By: Mark R. Malek
I recently posted a couple of articles directed to the duty to disclose prior art to the Patent Office during the prosecution process of your patent application. The articles can be found here and here. As we know from these past two articles, the duty of disclosure is vital in the patent application process, and the duty to supplement that disclosure is even more vital. Simply because new prior art has come to light after the Applicant has already made an initial disclosure to the PTO does not relieve the Applicant from supplementing the disclosure with the newly discovered prior art.
There is a particular case that arises when an Applicant may have more than one patent application pending. Sometimes, different Examiners may examine multiple related applications. Of course, each Examiner may have a different search strategy and may uncover different prior art. The examination of a patent application must be kept completely confidential. Confidentiality of patent applications is generally outlined in 35 U.S.C. 122. It is not as though an Examiner on one case will seek out the Examiner of a related case to go over the prior art that they have uncovered and compare notes.
The scenario that we are dealing with here can be laid out with an example. Suppose Application #1 being examined by Examiner #1 has claims directed to elements A, B, C, D & E, and that Application #2 being examined by Examiner #2 has claims directed to elements A, B, C, F & G. Now suppose that Examiner #1 issues a notice of allowance and indicates that no prior art reference was found that disclosed element C. Now also suppose that around the same time, Examiner #2 issues a rejection of Application #2 and provides a prior art references that discloses element C.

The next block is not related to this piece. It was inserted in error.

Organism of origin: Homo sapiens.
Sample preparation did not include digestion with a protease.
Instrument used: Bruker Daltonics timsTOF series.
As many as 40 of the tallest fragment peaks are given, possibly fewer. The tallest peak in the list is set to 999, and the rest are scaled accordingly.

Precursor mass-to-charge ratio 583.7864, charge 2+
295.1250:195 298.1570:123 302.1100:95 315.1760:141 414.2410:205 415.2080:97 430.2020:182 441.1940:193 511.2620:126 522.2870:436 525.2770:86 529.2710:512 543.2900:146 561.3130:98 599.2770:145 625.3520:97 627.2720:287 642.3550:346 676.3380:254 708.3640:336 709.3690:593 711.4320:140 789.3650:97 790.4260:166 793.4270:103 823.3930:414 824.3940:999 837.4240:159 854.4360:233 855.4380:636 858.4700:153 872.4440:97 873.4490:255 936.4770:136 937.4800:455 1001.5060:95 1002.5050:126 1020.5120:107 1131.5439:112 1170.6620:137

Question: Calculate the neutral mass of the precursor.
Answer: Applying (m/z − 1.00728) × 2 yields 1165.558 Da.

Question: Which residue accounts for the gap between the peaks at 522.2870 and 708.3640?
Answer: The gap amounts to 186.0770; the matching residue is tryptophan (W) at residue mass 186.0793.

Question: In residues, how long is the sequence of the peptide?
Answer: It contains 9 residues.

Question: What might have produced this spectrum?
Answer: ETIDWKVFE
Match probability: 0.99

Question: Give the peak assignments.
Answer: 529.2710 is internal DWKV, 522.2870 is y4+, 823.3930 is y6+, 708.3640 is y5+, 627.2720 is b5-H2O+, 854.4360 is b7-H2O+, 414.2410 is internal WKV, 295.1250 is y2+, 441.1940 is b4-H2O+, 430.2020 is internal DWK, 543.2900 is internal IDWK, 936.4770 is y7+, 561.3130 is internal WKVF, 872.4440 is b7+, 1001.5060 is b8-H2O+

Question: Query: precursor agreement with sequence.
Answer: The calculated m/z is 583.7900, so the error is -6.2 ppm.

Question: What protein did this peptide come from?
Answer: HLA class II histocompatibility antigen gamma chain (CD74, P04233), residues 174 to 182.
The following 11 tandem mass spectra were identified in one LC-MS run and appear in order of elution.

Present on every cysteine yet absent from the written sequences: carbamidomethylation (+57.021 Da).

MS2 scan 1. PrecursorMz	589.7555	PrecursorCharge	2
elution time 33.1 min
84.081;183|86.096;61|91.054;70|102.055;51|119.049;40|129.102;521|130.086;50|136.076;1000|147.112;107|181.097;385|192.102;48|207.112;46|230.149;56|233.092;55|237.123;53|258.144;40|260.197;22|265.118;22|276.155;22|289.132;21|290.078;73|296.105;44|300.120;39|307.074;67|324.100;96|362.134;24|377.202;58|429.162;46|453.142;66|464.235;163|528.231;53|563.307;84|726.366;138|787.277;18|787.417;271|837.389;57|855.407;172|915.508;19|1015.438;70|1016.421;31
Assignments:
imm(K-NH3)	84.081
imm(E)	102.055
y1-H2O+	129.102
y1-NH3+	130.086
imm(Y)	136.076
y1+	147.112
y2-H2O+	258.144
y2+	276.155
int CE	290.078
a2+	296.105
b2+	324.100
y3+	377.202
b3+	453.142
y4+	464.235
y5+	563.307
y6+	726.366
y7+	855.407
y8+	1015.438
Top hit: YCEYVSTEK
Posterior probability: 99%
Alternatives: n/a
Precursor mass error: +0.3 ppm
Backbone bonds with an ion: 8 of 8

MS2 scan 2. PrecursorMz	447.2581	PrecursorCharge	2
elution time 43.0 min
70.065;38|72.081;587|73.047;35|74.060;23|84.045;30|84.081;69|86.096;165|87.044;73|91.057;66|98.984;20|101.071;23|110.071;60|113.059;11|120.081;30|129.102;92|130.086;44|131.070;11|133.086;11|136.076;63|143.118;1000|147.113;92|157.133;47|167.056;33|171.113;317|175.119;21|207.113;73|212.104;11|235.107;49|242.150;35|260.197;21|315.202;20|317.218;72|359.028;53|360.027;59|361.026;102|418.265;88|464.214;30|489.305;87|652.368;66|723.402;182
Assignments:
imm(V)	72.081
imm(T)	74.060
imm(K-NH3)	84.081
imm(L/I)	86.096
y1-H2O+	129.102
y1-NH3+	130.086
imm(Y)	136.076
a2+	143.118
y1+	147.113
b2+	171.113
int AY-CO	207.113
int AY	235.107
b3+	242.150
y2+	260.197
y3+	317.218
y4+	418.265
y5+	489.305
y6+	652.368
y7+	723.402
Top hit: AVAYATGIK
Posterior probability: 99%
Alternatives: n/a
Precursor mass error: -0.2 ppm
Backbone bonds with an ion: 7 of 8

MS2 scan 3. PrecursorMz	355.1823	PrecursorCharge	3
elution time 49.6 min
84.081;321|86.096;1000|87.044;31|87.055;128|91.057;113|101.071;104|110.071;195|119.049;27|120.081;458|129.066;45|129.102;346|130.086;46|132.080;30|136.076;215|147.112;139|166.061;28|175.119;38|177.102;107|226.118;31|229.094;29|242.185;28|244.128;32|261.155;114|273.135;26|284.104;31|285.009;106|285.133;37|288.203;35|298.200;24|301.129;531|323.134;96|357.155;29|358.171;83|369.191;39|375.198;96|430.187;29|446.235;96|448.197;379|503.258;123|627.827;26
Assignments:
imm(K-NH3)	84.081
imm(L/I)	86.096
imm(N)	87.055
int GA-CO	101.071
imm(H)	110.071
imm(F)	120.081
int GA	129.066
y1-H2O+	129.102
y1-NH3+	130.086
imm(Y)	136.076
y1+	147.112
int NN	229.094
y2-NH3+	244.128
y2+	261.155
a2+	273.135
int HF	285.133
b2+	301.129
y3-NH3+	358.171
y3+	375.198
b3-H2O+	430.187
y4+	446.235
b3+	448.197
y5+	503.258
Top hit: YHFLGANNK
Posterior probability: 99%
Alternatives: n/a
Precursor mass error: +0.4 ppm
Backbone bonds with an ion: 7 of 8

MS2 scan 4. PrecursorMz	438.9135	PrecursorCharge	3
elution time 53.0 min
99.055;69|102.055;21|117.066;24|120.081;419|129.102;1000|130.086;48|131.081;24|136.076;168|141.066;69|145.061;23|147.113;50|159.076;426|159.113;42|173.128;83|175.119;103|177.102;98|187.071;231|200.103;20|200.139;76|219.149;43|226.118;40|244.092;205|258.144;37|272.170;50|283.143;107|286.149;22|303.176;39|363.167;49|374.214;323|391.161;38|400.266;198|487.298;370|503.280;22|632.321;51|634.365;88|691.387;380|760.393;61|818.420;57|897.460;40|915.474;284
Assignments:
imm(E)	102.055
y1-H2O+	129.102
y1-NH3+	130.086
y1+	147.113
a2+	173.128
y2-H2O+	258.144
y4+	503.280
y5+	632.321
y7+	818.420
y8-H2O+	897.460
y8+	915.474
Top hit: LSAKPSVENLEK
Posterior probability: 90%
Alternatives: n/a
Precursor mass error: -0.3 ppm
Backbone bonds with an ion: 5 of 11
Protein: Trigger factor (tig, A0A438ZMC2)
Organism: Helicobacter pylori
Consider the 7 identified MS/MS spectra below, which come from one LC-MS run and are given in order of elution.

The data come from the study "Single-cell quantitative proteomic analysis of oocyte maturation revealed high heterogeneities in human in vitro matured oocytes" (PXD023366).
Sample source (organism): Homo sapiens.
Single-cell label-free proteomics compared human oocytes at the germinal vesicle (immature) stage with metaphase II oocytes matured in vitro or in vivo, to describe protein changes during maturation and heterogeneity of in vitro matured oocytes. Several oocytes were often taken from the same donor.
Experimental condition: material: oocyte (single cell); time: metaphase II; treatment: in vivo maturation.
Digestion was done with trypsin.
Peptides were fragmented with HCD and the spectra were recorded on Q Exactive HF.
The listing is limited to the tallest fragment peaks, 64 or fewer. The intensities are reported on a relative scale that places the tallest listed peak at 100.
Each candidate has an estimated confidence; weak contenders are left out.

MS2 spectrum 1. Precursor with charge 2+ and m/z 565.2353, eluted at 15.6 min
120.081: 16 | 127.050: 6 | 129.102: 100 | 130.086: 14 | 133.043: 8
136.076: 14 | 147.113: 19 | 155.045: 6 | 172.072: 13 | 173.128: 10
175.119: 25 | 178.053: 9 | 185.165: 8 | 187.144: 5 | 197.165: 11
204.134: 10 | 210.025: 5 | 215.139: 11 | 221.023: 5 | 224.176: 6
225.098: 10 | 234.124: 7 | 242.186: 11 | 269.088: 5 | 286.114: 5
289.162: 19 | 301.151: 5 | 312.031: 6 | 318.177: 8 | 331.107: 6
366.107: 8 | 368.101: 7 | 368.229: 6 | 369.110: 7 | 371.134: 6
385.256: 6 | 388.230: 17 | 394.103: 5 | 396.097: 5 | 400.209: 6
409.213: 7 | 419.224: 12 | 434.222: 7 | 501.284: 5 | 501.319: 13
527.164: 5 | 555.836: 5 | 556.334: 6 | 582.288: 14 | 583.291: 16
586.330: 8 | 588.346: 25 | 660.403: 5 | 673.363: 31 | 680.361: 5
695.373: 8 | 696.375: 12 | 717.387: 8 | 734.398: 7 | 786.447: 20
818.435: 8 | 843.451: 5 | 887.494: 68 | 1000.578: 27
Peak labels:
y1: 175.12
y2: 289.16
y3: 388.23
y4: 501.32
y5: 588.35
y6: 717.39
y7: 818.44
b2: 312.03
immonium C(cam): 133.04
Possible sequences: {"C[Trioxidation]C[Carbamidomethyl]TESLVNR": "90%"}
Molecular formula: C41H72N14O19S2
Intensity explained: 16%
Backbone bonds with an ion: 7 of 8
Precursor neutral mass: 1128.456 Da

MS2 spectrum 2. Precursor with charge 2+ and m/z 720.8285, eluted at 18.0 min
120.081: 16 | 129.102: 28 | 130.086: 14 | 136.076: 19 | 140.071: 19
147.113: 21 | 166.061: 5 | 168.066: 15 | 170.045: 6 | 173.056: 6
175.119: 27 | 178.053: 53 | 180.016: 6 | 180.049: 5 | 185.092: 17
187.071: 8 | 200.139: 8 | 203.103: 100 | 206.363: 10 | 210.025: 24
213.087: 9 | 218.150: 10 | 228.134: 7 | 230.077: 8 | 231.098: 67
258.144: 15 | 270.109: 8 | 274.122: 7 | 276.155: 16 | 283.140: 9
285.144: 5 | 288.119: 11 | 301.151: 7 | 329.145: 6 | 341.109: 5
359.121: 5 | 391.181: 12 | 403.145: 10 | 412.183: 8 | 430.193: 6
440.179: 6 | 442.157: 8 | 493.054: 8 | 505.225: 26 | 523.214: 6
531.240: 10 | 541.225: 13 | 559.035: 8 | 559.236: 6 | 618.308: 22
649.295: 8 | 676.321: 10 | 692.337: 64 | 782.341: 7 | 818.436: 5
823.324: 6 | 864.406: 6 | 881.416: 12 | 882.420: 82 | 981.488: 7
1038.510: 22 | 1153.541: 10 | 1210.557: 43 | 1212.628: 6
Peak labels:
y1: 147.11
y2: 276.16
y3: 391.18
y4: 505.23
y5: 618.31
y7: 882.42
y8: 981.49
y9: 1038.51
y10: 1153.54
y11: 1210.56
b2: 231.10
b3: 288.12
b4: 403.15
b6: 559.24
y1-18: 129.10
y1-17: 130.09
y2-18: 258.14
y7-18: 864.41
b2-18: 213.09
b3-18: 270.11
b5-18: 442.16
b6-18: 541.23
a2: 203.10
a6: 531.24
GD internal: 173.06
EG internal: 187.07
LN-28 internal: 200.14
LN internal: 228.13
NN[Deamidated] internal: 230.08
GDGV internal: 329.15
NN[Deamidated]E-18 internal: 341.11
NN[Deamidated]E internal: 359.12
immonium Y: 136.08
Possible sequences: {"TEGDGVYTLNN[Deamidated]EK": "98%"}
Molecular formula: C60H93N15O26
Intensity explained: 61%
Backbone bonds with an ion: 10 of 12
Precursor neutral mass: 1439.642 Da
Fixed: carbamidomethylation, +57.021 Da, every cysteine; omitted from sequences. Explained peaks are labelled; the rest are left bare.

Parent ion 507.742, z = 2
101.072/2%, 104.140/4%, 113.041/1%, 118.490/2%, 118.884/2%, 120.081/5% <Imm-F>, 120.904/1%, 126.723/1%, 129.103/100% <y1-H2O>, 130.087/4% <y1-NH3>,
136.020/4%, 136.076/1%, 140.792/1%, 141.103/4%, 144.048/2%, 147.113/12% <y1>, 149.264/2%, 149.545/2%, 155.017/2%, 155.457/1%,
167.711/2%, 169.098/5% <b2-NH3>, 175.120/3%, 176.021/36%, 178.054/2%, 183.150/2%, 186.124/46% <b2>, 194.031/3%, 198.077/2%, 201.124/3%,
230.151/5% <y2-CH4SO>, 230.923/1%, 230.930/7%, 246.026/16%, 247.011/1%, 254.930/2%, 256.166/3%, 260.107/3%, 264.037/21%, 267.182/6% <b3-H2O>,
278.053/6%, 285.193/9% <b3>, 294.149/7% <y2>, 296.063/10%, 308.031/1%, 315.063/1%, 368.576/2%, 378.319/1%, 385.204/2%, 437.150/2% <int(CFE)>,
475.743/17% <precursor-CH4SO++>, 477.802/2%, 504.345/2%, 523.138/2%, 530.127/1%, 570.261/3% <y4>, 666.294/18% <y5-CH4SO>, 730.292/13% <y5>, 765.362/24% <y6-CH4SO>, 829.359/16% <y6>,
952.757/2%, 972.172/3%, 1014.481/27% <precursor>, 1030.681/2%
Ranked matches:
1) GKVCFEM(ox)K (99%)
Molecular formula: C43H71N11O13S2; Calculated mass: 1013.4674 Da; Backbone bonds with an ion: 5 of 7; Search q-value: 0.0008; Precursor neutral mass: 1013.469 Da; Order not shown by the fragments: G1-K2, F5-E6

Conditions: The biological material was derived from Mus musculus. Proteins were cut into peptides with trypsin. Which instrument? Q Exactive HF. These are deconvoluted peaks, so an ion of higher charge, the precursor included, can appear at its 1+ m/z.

Anyone see the issue yet? The Applicant now knows of prior art that would cause Examiner #1 to issue a rejection of the invention set forth in Application #1. If the Applicant does not disclose the prior art that Examiner #2 cited, then Application #1 will likely proceed to issue. Is it valid? Well – until someone else challenges it, then it probably is. This scenario wouldn’t be tested, however, until the Applicant tried to enforce Application #1 against a potential infringer. You can guarantee that the potential infringer, when faced with an accusation of patent infringement, will do every bit of investigation possible into the prosecution history of the application to ensure that the prosecution was proper. Upon figuring out that the Applicant failed to disclose prior art from one application in the prosecution of another application, the door to invalidity has been opened.
To summarize, the duty of disclosure of relevant prior art cannot be overstated. No matter how the prior art was discovered, and no matter when the prior art was discovered, the Applicant MUST fully disclose it to the PTO during prosecution of the application.